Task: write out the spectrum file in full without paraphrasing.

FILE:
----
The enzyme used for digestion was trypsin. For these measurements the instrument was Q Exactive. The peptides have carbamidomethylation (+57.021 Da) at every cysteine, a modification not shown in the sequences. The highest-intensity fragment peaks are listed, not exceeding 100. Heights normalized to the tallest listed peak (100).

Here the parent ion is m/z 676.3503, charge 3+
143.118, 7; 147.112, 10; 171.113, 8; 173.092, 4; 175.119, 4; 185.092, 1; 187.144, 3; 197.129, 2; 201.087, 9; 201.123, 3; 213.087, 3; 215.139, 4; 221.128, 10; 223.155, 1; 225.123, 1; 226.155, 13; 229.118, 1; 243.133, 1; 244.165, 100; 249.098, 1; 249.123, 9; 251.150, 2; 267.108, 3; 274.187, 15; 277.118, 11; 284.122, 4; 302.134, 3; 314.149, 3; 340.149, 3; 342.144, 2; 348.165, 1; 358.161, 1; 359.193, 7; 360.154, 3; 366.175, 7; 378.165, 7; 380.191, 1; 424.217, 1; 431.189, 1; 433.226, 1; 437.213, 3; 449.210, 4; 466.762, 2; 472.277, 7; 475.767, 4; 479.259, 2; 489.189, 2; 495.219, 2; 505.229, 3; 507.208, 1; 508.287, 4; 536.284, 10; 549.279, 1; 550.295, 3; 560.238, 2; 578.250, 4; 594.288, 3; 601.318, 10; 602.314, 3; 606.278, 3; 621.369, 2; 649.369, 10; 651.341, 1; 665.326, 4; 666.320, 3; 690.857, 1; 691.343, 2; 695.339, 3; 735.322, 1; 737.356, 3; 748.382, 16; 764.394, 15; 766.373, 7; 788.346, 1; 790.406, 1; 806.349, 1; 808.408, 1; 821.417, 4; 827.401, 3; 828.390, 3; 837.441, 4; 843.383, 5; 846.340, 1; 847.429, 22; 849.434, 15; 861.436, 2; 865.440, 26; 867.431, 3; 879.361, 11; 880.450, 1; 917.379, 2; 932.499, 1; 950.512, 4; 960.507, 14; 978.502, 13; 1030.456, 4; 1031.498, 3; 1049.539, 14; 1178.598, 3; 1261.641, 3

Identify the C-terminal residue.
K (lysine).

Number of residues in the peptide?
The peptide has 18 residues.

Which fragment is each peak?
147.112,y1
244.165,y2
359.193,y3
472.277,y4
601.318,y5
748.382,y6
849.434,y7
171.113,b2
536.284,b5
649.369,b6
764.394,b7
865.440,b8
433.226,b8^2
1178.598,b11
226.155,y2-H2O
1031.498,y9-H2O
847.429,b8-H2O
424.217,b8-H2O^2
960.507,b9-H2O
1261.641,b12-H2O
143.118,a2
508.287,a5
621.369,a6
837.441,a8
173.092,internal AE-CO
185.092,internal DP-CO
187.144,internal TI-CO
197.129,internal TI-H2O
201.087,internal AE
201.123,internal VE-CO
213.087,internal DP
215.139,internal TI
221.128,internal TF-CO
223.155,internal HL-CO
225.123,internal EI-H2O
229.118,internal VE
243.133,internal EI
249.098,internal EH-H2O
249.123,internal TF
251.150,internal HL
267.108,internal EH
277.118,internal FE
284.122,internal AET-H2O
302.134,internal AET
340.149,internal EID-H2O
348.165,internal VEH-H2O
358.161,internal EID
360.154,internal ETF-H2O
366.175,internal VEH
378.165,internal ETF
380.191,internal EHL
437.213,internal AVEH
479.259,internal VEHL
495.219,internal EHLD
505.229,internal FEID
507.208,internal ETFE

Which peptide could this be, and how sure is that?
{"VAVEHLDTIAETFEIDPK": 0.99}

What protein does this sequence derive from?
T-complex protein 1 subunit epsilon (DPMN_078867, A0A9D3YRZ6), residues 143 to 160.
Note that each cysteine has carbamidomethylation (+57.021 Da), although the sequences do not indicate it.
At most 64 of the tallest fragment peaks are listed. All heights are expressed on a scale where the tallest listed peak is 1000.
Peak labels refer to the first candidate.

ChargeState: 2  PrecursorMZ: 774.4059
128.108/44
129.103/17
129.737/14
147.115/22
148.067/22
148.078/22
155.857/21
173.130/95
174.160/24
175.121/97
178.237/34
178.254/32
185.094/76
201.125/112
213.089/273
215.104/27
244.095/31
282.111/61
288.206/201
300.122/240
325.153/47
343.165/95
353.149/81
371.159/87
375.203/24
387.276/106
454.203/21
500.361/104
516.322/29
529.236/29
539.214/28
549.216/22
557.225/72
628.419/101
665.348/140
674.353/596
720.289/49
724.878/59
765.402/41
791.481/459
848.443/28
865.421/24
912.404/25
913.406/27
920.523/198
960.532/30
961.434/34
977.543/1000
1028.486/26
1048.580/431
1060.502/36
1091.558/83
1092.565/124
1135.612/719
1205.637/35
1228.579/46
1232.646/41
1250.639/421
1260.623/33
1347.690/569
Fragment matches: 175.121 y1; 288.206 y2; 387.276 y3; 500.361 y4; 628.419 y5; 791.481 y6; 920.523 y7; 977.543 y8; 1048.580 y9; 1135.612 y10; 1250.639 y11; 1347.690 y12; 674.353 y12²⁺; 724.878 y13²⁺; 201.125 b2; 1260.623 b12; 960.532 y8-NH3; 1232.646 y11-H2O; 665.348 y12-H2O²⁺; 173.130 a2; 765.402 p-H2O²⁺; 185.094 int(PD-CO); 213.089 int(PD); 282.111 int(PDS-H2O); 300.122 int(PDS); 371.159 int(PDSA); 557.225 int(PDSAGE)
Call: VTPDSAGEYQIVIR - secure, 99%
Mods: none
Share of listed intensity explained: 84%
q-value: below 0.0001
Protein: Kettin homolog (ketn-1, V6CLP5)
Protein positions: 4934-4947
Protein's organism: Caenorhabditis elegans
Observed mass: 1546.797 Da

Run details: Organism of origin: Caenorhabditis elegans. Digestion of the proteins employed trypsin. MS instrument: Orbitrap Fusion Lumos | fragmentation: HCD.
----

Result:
The enzyme used for digestion was trypsin. For these measurements the instrument was Q Exactive. The peptides have carbamidomethylation (+57.021 Da) at every cysteine, a modification not shown in the sequences. The highest-intensity fragment peaks are listed, not exceeding 100. Heights normalized to the tallest listed peak (100).

Here the parent ion is m/z 676.3503, charge 3+
143.118, 7; 147.112, 10; 171.113, 8; 173.092, 4; 175.119, 4; 185.092, 1; 187.144, 3; 197.129, 2; 201.087, 9; 201.123, 3; 213.087, 3; 215.139, 4; 221.128, 10; 223.155, 1; 225.123, 1; 226.155, 13; 229.118, 1; 243.133, 1; 244.165, 100; 249.098, 1; 249.123, 9; 251.150, 2; 267.108, 3; 274.187, 15; 277.118, 11; 284.122, 4; 302.134, 3; 314.149, 3; 340.149, 3; 342.144, 2; 348.165, 1; 358.161, 1; 359.193, 7; 360.154, 3; 366.175, 7; 378.165, 7; 380.191, 1; 424.217, 1; 431.189, 1; 433.226, 1; 437.213, 3; 449.210, 4; 466.762, 2; 472.277, 7; 475.767, 4; 479.259, 2; 489.189, 2; 495.219, 2; 505.229, 3; 507.208, 1; 508.287, 4; 536.284, 10; 549.279, 1; 550.295, 3; 560.238, 2; 578.250, 4; 594.288, 3; 601.318, 10; 602.314, 3; 606.278, 3; 621.369, 2; 649.369, 10; 651.341, 1; 665.326, 4; 666.320, 3; 690.857, 1; 691.343, 2; 695.339, 3; 735.322, 1; 737.356, 3; 748.382, 16; 764.394, 15; 766.373, 7; 788.346, 1; 790.406, 1; 806.349, 1; 808.408, 1; 821.417, 4; 827.401, 3; 828.390, 3; 837.441, 4; 843.383, 5; 846.340, 1; 847.429, 22; 849.434, 15; 861.436, 2; 865.440, 26; 867.431, 3; 879.361, 11; 880.450, 1; 917.379, 2; 932.499, 1; 950.512, 4; 960.507, 14; 978.502, 13; 1030.456, 4; 1031.498, 3; 1049.539, 14; 1178.598, 3; 1261.641, 3

Identify the C-terminal residue.
K (lysine).

Number of residues in the peptide?
The peptide has 18 residues.

Which fragment is each peak?
147.112,y1
244.165,y2
359.193,y3
472.277,y4
601.318,y5
748.382,y6
849.434,y7
171.113,b2
536.284,b5
649.369,b6
764.394,b7
865.440,b8
433.226,b8^2
1178.598,b11
226.155,y2-H2O
1031.498,y9-H2O
847.429,b8-H2O
424.217,b8-H2O^2
960.507,b9-H2O
1261.641,b12-H2O
143.118,a2
508.287,a5
621.369,a6
837.441,a8
173.092,internal AE-CO
185.092,internal DP-CO
187.144,internal TI-CO
197.129,internal TI-H2O
201.087,internal AE
201.123,internal VE-CO
213.087,internal DP
215.139,internal TI
221.128,internal TF-CO
223.155,internal HL-CO
225.123,internal EI-H2O
229.118,internal VE
243.133,internal EI
249.098,internal EH-H2O
249.123,internal TF
251.150,internal HL
267.108,internal EH
277.118,internal FE
284.122,internal AET-H2O
302.134,internal AET
340.149,internal EID-H2O
348.165,internal VEH-H2O
358.161,internal EID
360.154,internal ETF-H2O
366.175,internal VEH
378.165,internal ETF
380.191,internal EHL
437.213,internal AVEH
479.259,internal VEHL
495.219,internal EHLD
505.229,internal FEID
507.208,internal ETFE

Which peptide could this be, and how sure is that?
{"VAVEHLDTIAETFEIDPK": 0.99}

What protein does this sequence derive from?
T-complex protein 1 subunit epsilon (DPMN_078867, A0A9D3YRZ6), residues 143 to 160.
Note that each cysteine has carbamidomethylation (+57.021 Da), although the sequences do not indicate it.
At most 64 of the tallest fragment peaks are listed. All heights are expressed on a scale where the tallest listed peak is 1000.
Peak labels refer to the first candidate.

ChargeState: 2  PrecursorMZ: 774.4059
128.108/44
129.103/17
129.737/14
147.115/22
148.067/22
148.078/22
155.857/21
173.130/95
174.160/24
175.121/97
178.237/34
178.254/32
185.094/76
201.125/112
213.089/273
215.104/27
244.095/31
282.111/61
288.206/201
300.122/240
325.153/47
343.165/95
353.149/81
371.159/87
375.203/24
387.276/106
454.203/21
500.361/104
516.322/29
529.236/29
539.214/28
549.216/22
557.225/72
628.419/101
665.348/140
674.353/596
720.289/49
724.878/59
765.402/41
791.481/459
848.443/28
865.421/24
912.404/25
913.406/27
920.523/198
960.532/30
961.434/34
977.543/1000
1028.486/26
1048.580/431
1060.502/36
1091.558/83
1092.565/124
1135.612/719
1205.637/35
1228.579/46
1232.646/41
1250.639/421
1260.623/33
1347.690/569
Fragment matches: 175.121 y1; 288.206 y2; 387.276 y3; 500.361 y4; 628.419 y5; 791.481 y6; 920.523 y7; 977.543 y8; 1048.580 y9; 1135.612 y10; 1250.639 y11; 1347.690 y12; 674.353 y12²⁺; 724.878 y13²⁺; 201.125 b2; 1260.623 b12; 960.532 y8-NH3; 1232.646 y11-H2O; 665.348 y12-H2O²⁺; 173.130 a2; 765.402 p-H2O²⁺; 185.094 int(PD-CO); 213.089 int(PD); 282.111 int(PDS-H2O); 300.122 int(PDS); 371.159 int(PDSA); 557.225 int(PDSAGE)
Call: VTPDSAGEYQIVIR - secure, 99%
Mods: none
Share of listed intensity explained: 84%
q-value: below 0.0001
Protein: Kettin homolog (ketn-1, V6CLP5)
Protein positions: 4934-4947
Protein's organism: Caenorhabditis elegans
Observed mass: 1546.797 Da

Run details: Organism of origin: Caenorhabditis elegans. Digestion of the proteins employed trypsin. MS instrument: Orbitrap Fusion Lumos | fragmentation: HCD.